Britain gets its act together, it will be out of the EU in two days without deal
or contract. Instead of committing suicide, British politicians
move-on after they screw up, or better said, they have a Destroy and Leave tradition. They leave it to others to collect the remains of what they have destroyed.
Cameron called a referendum, which was badly prepared, and which enabled a
small group of anti-Europeans to deceive the voters into the disastrous Brexit.
Once done, he resigned. He had no wish to deal with the ramifications of the disaster
he had fathered. His successor, Theresa May – originally a Brexit opponent – who saw
an opportunity of becoming prime minister, changed her views and became a Brexit supporter, is
about to push the country over a cliff. Now, she is trying to offer her own
resignation to opponents in her own party, in return for their votes. So, she
too, will go, as soon as she has completed her act of destruction.
I still remember our feeling of relief in Israel after
the Golan Heights were conquered in the 1967 Six-Day-War. With the Golan in
Israeli hands, the Syrian army would no longer overlook Israel’s Upper Galilee from
its military posts strategically situated high above. The Golan was green, dotted
with apple and cherry orchards, it had water (which we were short of) and even
a skiable mountain (which we did not have). The general view in Israel was that
it was not to be returned to Syria. Moreover, unlike the West Bank and Gaza,
the Golan was only sparsely populated, which meant that it could be controlled without
Fourteen years later, in 1981, contrary to international law, Israel annexed
the Golan. The annexation of the Golan – which the international community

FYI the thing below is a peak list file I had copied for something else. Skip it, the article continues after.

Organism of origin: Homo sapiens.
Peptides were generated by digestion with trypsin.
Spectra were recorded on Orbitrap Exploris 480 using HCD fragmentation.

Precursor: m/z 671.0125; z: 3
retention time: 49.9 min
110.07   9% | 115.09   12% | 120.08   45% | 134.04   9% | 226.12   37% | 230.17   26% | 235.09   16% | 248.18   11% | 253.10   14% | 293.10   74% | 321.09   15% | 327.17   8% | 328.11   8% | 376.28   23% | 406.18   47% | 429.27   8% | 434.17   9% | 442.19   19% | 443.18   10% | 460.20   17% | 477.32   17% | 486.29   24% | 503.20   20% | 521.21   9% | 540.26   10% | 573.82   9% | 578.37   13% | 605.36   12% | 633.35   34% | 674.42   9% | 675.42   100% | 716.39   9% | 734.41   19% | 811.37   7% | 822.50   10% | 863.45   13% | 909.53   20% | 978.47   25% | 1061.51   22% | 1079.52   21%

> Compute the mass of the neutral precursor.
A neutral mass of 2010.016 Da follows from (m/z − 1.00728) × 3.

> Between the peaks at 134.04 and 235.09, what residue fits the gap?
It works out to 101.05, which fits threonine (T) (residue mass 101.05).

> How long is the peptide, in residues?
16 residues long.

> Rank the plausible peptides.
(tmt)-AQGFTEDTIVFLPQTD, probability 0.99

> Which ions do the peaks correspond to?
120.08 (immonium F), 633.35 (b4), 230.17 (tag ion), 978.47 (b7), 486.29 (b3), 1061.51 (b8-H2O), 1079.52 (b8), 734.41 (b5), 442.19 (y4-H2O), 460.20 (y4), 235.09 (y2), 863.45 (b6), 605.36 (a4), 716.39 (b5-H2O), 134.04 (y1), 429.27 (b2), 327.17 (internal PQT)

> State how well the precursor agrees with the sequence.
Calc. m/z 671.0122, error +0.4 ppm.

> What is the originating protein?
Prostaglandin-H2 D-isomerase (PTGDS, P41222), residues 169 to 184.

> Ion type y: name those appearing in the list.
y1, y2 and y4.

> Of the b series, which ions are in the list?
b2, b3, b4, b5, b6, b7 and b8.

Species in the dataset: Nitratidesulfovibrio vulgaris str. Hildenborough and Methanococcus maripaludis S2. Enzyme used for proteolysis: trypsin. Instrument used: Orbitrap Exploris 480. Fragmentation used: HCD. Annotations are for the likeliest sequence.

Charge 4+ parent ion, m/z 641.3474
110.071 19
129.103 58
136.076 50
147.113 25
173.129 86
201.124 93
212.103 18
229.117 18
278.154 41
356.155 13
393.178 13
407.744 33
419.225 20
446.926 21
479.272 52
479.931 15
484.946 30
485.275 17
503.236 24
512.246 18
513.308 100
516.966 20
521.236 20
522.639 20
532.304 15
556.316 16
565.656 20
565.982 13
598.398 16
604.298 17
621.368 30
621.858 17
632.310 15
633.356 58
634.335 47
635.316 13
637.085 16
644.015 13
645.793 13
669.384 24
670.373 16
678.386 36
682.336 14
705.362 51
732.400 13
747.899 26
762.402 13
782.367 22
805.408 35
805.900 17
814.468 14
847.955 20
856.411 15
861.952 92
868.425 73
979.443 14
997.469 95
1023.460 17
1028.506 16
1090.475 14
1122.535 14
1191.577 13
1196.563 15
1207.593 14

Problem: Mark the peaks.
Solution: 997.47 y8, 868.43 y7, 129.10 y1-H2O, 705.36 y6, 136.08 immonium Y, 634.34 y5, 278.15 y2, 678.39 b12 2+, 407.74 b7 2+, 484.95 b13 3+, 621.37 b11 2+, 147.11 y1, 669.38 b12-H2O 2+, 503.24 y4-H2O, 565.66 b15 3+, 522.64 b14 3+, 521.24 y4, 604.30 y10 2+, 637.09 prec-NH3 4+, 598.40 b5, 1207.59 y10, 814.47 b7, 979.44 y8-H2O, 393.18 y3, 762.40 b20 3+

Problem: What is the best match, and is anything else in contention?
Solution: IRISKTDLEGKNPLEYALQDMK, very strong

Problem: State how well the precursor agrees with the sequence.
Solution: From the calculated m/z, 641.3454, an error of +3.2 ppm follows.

considers to be occupied Syrian territory – was never recognised by other
countries. Until last week: A few days ago, in an attempt to bolster Netanyahu’s
chances in the coming elections in Israel, President Trump announced that the
USA would recognise Israel’s act of territorial appropriation.
The breakup and chaos in Syria make the return of the
Golan Heights to Syria more unlikely than ever. And yet, its annexation remains
illegal. That Trump’s America should endorse brute force and illegal acts by
Israel is not surprising. Kindred spirits, Netanyahu and Trump, have developed a close relationship
and the Jewish lobby in the US is alive and kicking.
In his panic, as investigations around his corruption
were closing in, Israel’s Premier Netanyahu decided to call an early election.
It is thought that his plan is to win the election (not at all unlikely,
despite all), and immediately pass a law which prevents prosecuting prime ministers, whilst
they are in office.
The roulette table – as Netanyahu sees it – has only
two pockets: prime minister’s office and jail.
To avoid going to jail, he will do almost anything.
The big question is how narrow he and his family (who are active players in
Netanyahu’s shenanigans) will define “almost”.
Hate speech and racist incitement have always come
naturally to Israel’s prime minister. His latest ploy is an agreement to collaborate with ultra-extremist Jewish orthodox supremacists, Jewish Power (Otzmah
Jehudit). These promoters of ethnic cleansing and right-wing terrorism are
Netanyahu’s chosen bedfellows. This outrageous move has for the first time in